AMD Phenom II X4 965 Black Edition £175
13th Aug 2009 | 08:18
Has AMD hit the wall?
For the most part, we think you'd agree, walls are good things.
They do all kinds of useful little jobs. Like holding up your roof, keeping the wind out and dulling the noise from your bickering neighbours and their ASBO-generating kids. But did you know that CPUs also have walls?
OK, we're only talking metaphorically. But a wall is the best way of thinking about the thermal limits of any given CPU. And like real walls, thermal walls are best avoided at high speeds. At this stage, you might be wondering what all this has to do with AMD's latest speed bump of its 45nm Phenom II X4 processor, the 3.4GHz 965 Black Edition.
Well, there's a bit more to this story yet. So bear with us, it will all make sense in the end.
You see, the lives of most CPU designs tend to follow a similar path. The longer they're on sale, the more mature the underlying architecture becomes. Tweaks are made here and there to improve the likes of efficiency and clockability. Big gains tend to be made at first followed by diminishing returns as room for improvement decreases.
Consequently, the gap between the most expensive examples of a given CPU design and the cheapest ones tends to shrink over time.
By the time a chip family is ready to drop off the price lists, the budget variants are often capable of pretty much the same overclocked frequencies as the most expensive. They all hit that annoying wall at the same speed, in other words.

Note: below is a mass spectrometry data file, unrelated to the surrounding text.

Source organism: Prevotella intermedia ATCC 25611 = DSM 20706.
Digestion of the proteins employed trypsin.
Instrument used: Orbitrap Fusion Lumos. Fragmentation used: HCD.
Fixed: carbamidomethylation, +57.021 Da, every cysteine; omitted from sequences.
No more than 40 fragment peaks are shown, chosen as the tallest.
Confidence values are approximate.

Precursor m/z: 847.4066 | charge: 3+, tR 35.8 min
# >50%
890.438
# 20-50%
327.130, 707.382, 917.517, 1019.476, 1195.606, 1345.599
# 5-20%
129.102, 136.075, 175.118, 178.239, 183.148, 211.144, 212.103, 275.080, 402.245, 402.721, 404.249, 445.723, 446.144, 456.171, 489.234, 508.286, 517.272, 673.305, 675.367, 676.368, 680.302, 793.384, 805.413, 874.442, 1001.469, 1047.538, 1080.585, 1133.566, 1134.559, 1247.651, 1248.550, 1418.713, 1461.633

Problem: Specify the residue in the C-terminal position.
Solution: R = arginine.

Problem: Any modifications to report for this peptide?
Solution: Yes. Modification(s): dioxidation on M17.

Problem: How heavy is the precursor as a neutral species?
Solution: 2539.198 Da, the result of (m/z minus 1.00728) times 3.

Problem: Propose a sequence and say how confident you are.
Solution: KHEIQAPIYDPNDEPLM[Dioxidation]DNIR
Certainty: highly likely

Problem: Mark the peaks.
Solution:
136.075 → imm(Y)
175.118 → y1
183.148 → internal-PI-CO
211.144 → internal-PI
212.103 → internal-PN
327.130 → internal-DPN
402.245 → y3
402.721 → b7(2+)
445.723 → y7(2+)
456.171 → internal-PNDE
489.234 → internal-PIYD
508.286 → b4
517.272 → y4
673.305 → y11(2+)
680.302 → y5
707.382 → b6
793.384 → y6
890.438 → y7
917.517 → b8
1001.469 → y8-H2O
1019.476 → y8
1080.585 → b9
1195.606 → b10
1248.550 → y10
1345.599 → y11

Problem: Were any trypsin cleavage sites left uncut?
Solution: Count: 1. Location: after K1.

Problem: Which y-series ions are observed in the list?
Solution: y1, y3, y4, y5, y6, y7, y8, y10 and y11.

When it comes to AMD's 45nm Phenom II X4 chips, it seems the big gains have already been made. The new 965 BE runs just 200MHz faster than its predecessor, the 955 Black Edition. If that's sounds pretty undramatic, it delivers even less additional overclocking headroom.
If our test chip is anything to go by, 3.7GHz is the best you can hope for using stock voltages. That's just 100MHz better than the 955.
With that kind of incremental increase, it seems likely that there's not much more to come from AMD's 45nm family of processors in terms of clockability. Of course, speeds well in excess of 3.7GHz are possible with fancy cooling and tweaked voltages.
Problem is, voltage tweakery is a bit of a black art at the best of times. Moreover, Intel's 2.66GHz Core i7 processor will hit a heady 3.9GHz on stock voltages, proving that it's possible to achieve great results with zero overclocking skills.
Having said all that, we still prefer AMD's simpler platform proposition. With the arrival of Intel's Lynnfield CPU (see page xx for our in-depth analysis), Intel has introduced yet another new socket.
Meanwhile, AMD has gone to great lengths to maintain compatibility, both backwards and forwards. We just wish its CPUs were a tiny bit faster.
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